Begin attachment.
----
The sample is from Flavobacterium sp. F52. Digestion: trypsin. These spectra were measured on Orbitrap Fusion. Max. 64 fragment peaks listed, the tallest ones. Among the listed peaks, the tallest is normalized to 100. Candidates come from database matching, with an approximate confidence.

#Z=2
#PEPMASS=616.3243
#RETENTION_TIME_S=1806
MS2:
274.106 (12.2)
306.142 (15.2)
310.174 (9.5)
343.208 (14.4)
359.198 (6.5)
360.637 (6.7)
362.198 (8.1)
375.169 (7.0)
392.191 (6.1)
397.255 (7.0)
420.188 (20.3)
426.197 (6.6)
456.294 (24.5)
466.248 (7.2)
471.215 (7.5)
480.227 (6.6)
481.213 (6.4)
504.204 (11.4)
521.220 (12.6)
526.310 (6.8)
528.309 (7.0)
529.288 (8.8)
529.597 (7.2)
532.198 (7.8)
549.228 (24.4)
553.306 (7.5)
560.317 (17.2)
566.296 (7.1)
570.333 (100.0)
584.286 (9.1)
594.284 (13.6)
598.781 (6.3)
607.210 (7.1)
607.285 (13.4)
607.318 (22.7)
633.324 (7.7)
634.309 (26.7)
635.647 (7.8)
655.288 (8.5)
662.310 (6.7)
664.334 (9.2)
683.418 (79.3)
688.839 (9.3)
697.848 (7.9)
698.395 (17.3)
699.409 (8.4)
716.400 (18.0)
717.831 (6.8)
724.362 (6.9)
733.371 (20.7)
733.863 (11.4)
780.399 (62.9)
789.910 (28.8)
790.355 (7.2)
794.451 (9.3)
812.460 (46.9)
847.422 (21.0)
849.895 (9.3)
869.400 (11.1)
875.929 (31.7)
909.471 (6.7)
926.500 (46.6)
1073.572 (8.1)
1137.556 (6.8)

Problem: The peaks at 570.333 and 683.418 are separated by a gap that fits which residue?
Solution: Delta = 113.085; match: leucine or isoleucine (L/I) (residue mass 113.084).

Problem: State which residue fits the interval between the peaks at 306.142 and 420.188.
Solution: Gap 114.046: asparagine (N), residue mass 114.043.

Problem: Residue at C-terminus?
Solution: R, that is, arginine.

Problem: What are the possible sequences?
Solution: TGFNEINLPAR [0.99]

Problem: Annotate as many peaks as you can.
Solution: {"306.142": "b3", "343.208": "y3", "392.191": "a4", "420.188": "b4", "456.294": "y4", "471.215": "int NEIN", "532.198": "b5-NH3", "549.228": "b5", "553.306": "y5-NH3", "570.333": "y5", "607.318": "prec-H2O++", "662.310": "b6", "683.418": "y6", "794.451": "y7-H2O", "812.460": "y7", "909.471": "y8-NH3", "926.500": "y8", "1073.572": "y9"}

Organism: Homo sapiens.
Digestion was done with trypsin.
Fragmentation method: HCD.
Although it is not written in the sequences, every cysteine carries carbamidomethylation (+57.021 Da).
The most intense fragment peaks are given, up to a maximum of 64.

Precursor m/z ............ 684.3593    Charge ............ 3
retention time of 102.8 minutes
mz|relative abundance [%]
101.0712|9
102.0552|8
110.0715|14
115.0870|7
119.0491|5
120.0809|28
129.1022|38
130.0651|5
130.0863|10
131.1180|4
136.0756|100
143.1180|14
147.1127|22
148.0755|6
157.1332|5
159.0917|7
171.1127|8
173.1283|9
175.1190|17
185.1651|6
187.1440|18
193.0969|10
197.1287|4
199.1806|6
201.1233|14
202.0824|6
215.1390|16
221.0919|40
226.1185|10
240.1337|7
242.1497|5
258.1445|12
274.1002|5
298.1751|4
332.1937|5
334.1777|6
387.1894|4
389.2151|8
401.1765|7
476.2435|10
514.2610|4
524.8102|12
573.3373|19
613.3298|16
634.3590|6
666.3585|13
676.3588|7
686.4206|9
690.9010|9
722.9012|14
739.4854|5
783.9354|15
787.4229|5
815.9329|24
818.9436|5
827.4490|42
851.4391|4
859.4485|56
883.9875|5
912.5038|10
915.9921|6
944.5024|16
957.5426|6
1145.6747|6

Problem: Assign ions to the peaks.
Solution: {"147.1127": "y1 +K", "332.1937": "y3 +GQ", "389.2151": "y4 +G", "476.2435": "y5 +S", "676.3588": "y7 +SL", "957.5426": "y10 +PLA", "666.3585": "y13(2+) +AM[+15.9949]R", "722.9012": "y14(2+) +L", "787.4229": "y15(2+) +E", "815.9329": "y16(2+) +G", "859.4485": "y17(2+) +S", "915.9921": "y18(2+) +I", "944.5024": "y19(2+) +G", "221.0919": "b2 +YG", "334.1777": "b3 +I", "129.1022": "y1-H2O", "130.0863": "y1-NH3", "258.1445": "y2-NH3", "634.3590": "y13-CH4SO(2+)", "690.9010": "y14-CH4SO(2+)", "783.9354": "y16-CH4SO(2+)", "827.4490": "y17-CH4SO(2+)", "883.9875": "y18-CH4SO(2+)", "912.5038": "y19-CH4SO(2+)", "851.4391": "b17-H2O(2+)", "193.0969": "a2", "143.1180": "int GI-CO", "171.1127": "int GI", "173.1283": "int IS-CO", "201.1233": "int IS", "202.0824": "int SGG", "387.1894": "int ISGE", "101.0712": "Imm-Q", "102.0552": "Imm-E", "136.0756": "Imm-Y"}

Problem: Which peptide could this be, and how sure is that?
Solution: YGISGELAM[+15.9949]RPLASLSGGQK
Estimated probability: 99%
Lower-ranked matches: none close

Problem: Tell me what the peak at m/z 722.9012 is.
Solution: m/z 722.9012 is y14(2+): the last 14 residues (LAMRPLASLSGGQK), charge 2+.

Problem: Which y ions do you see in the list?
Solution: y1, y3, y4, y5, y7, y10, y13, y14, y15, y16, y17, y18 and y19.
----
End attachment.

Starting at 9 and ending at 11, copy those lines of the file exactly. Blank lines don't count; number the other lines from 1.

343.208 (14.4)
359.198 (6.5)
360.637 (6.7)